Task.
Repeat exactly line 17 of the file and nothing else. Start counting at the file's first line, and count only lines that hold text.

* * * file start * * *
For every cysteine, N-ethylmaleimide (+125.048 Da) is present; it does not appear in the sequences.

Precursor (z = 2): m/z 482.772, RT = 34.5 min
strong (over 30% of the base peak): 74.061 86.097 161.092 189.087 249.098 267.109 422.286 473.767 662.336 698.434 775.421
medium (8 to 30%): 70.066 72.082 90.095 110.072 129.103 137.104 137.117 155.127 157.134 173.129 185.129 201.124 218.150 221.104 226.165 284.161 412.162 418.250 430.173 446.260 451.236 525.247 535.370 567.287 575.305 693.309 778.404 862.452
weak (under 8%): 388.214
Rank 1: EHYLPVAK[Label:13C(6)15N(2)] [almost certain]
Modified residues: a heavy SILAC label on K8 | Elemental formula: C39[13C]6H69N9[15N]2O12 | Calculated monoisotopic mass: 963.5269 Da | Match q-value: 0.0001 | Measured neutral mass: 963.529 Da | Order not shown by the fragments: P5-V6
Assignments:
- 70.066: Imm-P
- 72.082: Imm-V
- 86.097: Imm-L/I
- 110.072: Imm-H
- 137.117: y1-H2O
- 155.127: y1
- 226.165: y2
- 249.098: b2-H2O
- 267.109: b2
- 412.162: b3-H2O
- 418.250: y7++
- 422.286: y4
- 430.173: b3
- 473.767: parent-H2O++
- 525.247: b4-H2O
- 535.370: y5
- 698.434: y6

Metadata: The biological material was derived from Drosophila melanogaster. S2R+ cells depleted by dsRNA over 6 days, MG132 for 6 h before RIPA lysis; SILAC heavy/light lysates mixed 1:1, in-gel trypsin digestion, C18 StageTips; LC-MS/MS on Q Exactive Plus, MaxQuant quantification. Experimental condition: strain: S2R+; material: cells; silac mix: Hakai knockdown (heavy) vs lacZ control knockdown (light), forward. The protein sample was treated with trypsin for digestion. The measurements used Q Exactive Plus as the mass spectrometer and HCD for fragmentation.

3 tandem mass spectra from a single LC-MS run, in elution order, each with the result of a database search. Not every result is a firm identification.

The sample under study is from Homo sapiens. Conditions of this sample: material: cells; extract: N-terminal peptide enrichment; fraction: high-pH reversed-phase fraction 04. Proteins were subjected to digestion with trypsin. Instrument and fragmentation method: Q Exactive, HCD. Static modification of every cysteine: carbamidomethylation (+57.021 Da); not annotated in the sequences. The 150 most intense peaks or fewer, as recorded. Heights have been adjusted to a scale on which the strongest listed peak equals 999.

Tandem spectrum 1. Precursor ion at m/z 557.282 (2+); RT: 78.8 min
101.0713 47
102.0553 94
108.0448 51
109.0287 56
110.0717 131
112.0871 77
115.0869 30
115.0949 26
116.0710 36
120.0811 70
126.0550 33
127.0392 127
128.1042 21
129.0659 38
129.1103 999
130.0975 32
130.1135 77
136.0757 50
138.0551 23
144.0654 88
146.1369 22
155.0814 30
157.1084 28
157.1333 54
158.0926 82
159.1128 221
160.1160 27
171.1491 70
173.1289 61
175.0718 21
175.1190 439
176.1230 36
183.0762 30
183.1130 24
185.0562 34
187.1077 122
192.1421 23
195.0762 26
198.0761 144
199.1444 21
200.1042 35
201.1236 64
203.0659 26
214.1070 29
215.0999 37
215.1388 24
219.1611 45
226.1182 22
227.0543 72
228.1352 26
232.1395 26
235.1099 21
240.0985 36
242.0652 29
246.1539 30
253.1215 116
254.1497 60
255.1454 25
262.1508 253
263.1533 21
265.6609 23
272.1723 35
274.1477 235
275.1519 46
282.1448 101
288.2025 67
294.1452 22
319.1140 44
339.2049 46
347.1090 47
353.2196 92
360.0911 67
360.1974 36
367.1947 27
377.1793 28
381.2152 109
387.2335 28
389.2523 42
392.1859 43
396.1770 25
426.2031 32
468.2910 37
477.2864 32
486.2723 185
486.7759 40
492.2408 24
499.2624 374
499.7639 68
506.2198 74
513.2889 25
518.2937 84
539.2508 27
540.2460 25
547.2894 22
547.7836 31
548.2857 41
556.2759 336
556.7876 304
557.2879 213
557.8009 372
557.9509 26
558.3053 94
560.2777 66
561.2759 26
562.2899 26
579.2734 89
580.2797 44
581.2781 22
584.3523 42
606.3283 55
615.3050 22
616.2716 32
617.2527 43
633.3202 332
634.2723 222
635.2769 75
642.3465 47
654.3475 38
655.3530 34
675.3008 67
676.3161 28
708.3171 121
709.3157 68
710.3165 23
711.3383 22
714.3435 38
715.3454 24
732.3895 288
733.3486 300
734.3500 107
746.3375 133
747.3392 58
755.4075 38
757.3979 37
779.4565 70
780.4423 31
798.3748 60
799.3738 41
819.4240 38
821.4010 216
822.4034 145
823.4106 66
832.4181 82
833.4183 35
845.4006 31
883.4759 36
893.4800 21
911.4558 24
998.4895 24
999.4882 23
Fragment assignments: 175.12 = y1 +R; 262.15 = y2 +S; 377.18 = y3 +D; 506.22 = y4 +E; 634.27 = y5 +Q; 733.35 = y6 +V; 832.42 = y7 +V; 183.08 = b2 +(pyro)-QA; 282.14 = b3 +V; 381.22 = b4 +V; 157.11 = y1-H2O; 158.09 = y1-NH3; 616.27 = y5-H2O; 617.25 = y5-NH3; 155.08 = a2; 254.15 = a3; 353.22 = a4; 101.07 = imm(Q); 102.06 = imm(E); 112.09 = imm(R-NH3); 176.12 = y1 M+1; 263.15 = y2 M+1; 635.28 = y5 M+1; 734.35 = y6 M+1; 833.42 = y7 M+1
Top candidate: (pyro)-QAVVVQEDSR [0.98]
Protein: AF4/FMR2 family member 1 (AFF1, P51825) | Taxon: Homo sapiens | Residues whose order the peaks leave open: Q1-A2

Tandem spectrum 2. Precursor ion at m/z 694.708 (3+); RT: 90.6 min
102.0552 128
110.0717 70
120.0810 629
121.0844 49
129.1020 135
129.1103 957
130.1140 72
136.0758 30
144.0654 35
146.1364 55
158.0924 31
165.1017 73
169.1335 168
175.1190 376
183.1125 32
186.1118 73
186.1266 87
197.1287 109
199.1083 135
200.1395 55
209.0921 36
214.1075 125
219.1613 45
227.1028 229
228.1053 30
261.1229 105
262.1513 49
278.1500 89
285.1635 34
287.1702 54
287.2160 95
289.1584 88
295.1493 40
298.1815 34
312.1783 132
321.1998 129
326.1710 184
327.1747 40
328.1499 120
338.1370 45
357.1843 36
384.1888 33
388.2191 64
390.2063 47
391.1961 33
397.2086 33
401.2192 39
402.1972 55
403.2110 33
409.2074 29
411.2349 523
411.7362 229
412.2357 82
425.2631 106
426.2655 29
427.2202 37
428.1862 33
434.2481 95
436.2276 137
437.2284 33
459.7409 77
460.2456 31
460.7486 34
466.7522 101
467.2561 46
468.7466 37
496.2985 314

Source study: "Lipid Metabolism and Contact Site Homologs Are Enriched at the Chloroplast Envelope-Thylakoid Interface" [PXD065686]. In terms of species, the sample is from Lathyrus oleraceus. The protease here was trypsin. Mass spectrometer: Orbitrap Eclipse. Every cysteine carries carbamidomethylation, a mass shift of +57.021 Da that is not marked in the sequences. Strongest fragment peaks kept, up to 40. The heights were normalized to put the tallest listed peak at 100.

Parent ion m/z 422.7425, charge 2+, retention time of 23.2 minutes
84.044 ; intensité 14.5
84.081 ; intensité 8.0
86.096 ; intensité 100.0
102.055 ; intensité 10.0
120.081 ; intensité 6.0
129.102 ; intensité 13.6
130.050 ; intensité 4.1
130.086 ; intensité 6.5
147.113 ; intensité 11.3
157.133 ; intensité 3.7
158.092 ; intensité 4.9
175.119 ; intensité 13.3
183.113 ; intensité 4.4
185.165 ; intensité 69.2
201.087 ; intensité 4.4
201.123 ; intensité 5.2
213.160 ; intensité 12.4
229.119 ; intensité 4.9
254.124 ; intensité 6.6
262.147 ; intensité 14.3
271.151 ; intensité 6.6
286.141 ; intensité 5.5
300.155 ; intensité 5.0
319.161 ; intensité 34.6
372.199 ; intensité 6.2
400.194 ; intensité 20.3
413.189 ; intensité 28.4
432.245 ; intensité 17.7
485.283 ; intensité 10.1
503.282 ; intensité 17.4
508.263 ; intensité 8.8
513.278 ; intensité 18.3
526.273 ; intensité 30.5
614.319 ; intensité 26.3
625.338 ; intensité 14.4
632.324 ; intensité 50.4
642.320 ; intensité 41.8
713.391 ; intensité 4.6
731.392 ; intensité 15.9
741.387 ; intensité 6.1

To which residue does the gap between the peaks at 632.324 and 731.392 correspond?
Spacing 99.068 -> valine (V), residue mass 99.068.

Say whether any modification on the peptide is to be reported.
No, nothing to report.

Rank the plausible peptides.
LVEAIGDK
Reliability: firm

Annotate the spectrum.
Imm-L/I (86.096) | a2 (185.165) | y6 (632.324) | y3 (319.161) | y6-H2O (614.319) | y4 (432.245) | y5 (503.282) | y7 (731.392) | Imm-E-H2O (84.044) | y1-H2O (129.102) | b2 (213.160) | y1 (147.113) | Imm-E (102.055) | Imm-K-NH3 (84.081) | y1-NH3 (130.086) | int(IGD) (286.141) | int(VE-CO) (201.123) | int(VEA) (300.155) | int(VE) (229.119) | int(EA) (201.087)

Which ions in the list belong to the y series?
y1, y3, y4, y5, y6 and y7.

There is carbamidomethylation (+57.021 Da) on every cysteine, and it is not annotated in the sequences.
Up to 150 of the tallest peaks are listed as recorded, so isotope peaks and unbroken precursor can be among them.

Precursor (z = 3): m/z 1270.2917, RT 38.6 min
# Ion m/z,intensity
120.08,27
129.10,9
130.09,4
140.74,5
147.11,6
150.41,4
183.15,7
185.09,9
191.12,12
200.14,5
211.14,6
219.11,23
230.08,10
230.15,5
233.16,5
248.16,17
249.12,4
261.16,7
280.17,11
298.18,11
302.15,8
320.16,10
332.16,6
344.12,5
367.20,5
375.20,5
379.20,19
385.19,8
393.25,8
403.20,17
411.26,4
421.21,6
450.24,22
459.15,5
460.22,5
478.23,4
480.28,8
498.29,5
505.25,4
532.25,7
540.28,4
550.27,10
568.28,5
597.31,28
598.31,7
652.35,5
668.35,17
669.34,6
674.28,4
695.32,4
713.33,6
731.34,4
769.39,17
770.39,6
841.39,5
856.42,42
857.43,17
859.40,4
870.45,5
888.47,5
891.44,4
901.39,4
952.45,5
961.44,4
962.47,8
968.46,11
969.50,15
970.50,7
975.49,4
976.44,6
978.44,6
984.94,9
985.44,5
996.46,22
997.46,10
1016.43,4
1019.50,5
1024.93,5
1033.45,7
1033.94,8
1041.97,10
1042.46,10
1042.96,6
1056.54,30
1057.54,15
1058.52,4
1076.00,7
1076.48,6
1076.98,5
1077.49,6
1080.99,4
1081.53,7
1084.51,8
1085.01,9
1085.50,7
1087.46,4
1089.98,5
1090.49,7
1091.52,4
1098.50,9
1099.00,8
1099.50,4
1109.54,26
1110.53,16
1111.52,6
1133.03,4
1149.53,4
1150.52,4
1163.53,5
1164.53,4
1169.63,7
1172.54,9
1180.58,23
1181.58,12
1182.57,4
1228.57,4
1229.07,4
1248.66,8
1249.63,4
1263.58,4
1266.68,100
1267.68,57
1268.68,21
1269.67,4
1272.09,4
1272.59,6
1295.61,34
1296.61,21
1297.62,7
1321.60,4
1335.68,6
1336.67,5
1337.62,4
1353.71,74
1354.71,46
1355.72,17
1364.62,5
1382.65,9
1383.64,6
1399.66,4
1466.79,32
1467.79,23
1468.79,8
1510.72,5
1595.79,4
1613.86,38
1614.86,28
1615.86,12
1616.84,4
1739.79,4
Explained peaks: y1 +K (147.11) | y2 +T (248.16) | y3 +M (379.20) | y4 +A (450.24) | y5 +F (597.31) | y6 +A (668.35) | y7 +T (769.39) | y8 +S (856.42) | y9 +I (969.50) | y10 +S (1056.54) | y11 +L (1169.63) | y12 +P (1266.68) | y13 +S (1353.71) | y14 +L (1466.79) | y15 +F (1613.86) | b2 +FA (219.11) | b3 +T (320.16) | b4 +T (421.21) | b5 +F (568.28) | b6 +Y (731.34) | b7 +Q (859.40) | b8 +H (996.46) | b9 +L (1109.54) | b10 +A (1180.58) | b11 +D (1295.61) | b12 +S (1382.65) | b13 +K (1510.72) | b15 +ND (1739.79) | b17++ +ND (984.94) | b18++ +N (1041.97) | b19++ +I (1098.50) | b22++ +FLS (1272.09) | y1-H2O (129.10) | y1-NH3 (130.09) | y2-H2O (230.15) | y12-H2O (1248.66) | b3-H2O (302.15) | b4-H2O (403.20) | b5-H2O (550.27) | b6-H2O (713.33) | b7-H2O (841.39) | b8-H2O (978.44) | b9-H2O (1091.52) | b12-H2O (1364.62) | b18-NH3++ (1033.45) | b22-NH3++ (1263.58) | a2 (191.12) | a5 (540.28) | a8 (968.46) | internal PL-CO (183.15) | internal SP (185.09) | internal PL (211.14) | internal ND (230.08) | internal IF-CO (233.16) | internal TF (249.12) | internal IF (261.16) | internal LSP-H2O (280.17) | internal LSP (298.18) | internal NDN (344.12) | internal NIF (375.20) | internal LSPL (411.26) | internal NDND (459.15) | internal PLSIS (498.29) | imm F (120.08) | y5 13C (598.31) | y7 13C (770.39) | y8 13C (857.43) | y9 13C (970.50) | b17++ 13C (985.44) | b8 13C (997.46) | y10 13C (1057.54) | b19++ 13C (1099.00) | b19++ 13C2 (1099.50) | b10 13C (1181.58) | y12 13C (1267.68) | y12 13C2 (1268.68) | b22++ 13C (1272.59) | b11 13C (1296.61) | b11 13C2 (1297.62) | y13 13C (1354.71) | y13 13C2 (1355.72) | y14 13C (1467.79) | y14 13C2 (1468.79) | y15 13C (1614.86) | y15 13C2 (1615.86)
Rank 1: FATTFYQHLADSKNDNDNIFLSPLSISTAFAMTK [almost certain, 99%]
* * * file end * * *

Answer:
- 267.109: b2